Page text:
Ginger Fried Rice

Serves 4

4 cups cold brown rice
2 eggs
2 Tbsp. cooking oil
2 cups chopped broccoli
8 oz. sliced mushrooms
3 green onions, sliced at an angle
2 Tbsp. soy sauce
1 tsp. powdered ginger
¼ tsp. red pepper flakes
½ cup chopped pineapples
1/3 cup cashew pieces

Whip the egg in a small bowl.  Add 2 tsp. oil to a small nonstick pan.  Heat over medium heat until the oil is hot.  Pour eggs into pan to make a thin layer, reduce heat to medium low and cook without stirring or flipping for about 3 minutes.  Slide out of pan and roll up.  Let cool a bit and then thinly slice.  Set aside.

Heat the wok pan over high heat with the 1 tsp. oil.   When hot, add the broccoli and fry 3 minutes.  Remove from pan and set aside.

Return pan to high heat and add 1 tsp. oil.  When hot, add mushrooms and fry 2 minutes.  Remove from pan and set aside.

Return pan to high heat and 2 tsp. oil.  When hot, add green onions and fry 1 minute.  Then, add rice, mix with the onions, spread the mixture out using the entire cooking surface and let fry, untouched for 3 minutes.  Add soy sauce, ginger, red pepper, pineapples, broccoli, mushrooms and eggs.  Mix with rice, spread the mixture out using the entire cooking surface and let fry, untouched for 3 minutes.

Sprinkle with cashews.  Enjoy hot.

Black and White Affogato

May 8, 2011 | Chocolate Recipes | Permalink

Venetian Affogato

I found you three years ago in Tubingen, Germany, on a hot August day.
I’d been walking around the quaint, college town for a few hours.  The words Eiskaffee caught my eye when looking for a cold, afternoon beverage.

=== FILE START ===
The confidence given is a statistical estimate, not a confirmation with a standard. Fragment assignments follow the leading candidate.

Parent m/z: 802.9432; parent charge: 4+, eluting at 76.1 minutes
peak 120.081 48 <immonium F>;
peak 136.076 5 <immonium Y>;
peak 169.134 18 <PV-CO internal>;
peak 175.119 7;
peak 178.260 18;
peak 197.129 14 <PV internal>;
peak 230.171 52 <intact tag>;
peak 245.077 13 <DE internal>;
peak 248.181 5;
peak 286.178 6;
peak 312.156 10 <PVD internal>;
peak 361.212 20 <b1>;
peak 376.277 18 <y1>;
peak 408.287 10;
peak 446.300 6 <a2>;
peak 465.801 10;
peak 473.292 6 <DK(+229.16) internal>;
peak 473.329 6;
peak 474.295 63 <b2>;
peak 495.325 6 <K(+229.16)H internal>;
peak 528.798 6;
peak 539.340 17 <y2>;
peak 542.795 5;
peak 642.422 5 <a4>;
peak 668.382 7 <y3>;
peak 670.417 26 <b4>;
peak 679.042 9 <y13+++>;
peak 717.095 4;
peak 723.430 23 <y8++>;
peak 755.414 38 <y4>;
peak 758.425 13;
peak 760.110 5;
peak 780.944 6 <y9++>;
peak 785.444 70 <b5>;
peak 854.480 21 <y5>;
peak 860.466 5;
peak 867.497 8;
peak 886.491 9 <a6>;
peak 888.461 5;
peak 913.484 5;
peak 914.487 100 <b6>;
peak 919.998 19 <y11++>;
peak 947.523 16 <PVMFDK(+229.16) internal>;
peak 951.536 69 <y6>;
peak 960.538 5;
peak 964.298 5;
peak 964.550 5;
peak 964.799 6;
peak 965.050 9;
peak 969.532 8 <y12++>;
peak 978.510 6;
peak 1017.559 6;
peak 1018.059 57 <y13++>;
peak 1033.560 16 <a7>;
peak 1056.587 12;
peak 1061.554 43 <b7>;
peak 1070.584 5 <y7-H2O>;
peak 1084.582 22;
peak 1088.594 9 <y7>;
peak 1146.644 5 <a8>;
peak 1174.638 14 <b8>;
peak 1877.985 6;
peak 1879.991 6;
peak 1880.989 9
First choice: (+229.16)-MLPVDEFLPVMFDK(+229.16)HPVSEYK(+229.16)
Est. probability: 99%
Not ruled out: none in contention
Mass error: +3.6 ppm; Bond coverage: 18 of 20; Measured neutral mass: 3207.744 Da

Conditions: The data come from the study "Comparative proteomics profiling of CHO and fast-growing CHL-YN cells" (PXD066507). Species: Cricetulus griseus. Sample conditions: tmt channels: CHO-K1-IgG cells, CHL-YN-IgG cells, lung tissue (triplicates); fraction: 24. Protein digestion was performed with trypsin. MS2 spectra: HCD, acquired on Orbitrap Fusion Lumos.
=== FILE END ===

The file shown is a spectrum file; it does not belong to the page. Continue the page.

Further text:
The sign presented you so simply: ice cream + coffee + whipped cream = well, you can think of a few descriptive words.

You won me over.  I search for you on every vacation.  I make you at home.

You were in Venice last week, with a twist: a shot of coffee liquor.   Mmmm.  I drank you while enjoying the afternoon at Campo Santa Margherita.

I think others’ will add you to their recipe box as well.

Homemade Black and White Affogato

Black and White Affogato
1 serving

1-2 shots of espresso, chilled
1 scoop each of chocolate and vanilla ice cream
dollop of whipped cream
sprinkle of chocolate shavings or cocoa powder

Scoop ice cream into a medium to tall sized glass.  Add espresso.  Top with numerous dollops of whipped cream.  Sprinkle with chocolate shavings or cocoa powder.

PSST: Traditional affogato is just ice cream and hot espresso.  I prefer to chill my espresso, but try use the hot espresso if you’d like.  And, there’s nothing like a dollop of whipped cream on top!

Morning Oatmeal

May 1, 2011 | Savory Recipes | Permalink

Morning Oatmeal

Oatmeal: one of my favorite breakfast meals.  It’s a funny thing.  Growing up, my mother never made or let us make oatmeal.  When she was a teenager and taking care of the household, she always had to wash the oatmeal pot after her brothers’ would make it, eat it and leave the premises.  Now, I understand why she never let us eat oatmeal.

Nina’s Coffee Cafe, a local coffee house in St. Paul, MN, introduced me to this favorite dish.  After spending the early morning at the YWCA, I’d stop at Nina’s on my way to work.  Not ever expanding my oatmeal experience beyond Instant Quaker Oats, I began ordering the oatmeal at Nina’s.  And, I never tried anything else on the breakfast menu!

The oatmeal was made with stone ground oats and mixed with craisins, blueberries, and yogurt.  Tart and filling, this hearty breakfast kept me going all morning.  After playing with some concoctions, I think I found the mix that best mimics Nina’s oatmeal.


Morning Oatmeal

50 grams oats
200 ml milk (fat of your choosing)
1 Tbsp. ground flax seed
sprinkle of cinnamon

Combine oats, milk and flax seed in a saucepan.  Cook on medium heat, for about 5-7 minutes.  The oats should plump up and the mixture will resemble a thick, but creamy oatmeal.  When you’re about to turn the heat off, sprinkle with cinnamon and stir.  Serve in a bowl with a topping of your choice.

Topping Options

* strawberries, yogurt & maple syrup
* apples or bananas, yogurt & maple syrup
* craisins & yogurt